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SHANGHAI: Iron ore futures prices extended losses on Friday to their lowest level in two weeks and were set for a weekly fall as concerns persisted over the recovery of the property sector in top consumer China.

The most-traded May iron ore contract on China’s Dalian Commodity Exchange (DCE) ended daytime trade 2.23% lower at 941 yuan ($131.07) a metric ton, marking its lowest level since Jan 19 It has fallen more than 5% this week.

Meanwhile, the benchmark March iron ore on the Singapore Exchange was down 3.24% at $126.75 a ton, as of 0701 GMT, logging its lowest level since Jan. 18.

It has declined over 6% so far this week. “China’s property sector woes continue to linger... the outlook for domestic steel demand from this sector remains bleak, with demand from social housing and renewable energy only partly offsetting it,” analysts at ANZ bank said.

“Moreover, pressure is mounting on China’s steel industry to reduce emissions. Renewed output curbs will be a new headwind for iron ore demand.” Concerns over demand prospects resurfaced in the wake of a Hong Kong court ordering the liquidation of debt-saddled property giant China Evergrande Group.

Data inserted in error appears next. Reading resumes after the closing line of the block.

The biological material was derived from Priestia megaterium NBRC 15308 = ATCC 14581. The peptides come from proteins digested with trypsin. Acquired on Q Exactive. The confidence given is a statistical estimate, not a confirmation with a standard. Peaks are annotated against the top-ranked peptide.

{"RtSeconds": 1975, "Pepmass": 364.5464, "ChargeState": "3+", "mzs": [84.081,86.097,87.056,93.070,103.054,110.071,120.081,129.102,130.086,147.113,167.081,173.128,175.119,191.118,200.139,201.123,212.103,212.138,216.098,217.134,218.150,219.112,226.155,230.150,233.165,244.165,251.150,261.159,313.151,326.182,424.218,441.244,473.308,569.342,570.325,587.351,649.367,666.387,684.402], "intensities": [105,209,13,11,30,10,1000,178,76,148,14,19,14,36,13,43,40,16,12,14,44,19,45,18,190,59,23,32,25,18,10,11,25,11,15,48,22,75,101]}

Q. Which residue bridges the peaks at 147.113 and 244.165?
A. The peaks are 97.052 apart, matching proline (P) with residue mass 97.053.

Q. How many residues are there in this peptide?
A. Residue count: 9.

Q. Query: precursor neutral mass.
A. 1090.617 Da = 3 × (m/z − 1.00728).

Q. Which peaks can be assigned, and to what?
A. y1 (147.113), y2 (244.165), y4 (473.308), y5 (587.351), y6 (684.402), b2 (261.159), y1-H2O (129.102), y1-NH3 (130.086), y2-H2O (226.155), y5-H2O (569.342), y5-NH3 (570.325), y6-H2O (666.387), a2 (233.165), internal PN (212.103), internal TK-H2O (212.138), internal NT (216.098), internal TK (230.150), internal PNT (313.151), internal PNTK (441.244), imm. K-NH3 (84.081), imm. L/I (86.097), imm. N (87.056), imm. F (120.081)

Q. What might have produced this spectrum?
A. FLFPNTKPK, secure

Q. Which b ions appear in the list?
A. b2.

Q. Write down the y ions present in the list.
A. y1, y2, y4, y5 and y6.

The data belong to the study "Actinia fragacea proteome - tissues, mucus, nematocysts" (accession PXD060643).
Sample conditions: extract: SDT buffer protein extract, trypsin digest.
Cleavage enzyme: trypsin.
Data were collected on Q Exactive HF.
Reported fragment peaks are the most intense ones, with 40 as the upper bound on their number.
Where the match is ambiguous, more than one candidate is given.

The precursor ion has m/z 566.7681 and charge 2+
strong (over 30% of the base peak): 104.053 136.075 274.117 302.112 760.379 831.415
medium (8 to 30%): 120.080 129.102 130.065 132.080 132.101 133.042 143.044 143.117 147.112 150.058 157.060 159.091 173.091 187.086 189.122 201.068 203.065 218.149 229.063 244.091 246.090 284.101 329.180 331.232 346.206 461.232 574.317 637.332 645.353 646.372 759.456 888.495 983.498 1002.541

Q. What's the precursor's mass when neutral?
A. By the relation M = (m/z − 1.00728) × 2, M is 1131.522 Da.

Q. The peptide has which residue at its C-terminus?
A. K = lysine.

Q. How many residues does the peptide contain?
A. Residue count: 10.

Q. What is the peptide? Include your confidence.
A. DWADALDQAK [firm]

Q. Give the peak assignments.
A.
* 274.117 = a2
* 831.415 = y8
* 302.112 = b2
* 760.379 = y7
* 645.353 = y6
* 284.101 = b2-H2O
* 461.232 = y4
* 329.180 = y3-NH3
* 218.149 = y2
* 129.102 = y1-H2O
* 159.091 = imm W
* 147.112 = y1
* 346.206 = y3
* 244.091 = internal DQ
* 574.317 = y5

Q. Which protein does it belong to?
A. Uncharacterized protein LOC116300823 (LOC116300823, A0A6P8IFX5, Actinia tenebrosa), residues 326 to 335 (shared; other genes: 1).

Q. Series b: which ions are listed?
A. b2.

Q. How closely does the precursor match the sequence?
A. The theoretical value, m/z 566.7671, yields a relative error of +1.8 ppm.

Fitch Ratings said Evergrande’s liquidation could have wider effects on investment and property. Other steelmaking ingredients on the DCE also eased, with coking coal and coke down 0.61% and 0.81%, respectively. Steel benchmarks on the Shanghai Futures Exchange recorded additional declines.

Rebar lost 1.19%, hot-rolled coil slipped 0.95%, wire rod shed 1.78% and stainless steel fell 0.91%. The weakness in the ferrous market persisted despite a series of stimulus measures to support China’s troubled property sector.

Its central bank issued 150 billion yuan in loans to policy banks through its pledged supplementary lending (PSL) facility in January, granting such loans for a second month as part of a push to support its “urban village” plan.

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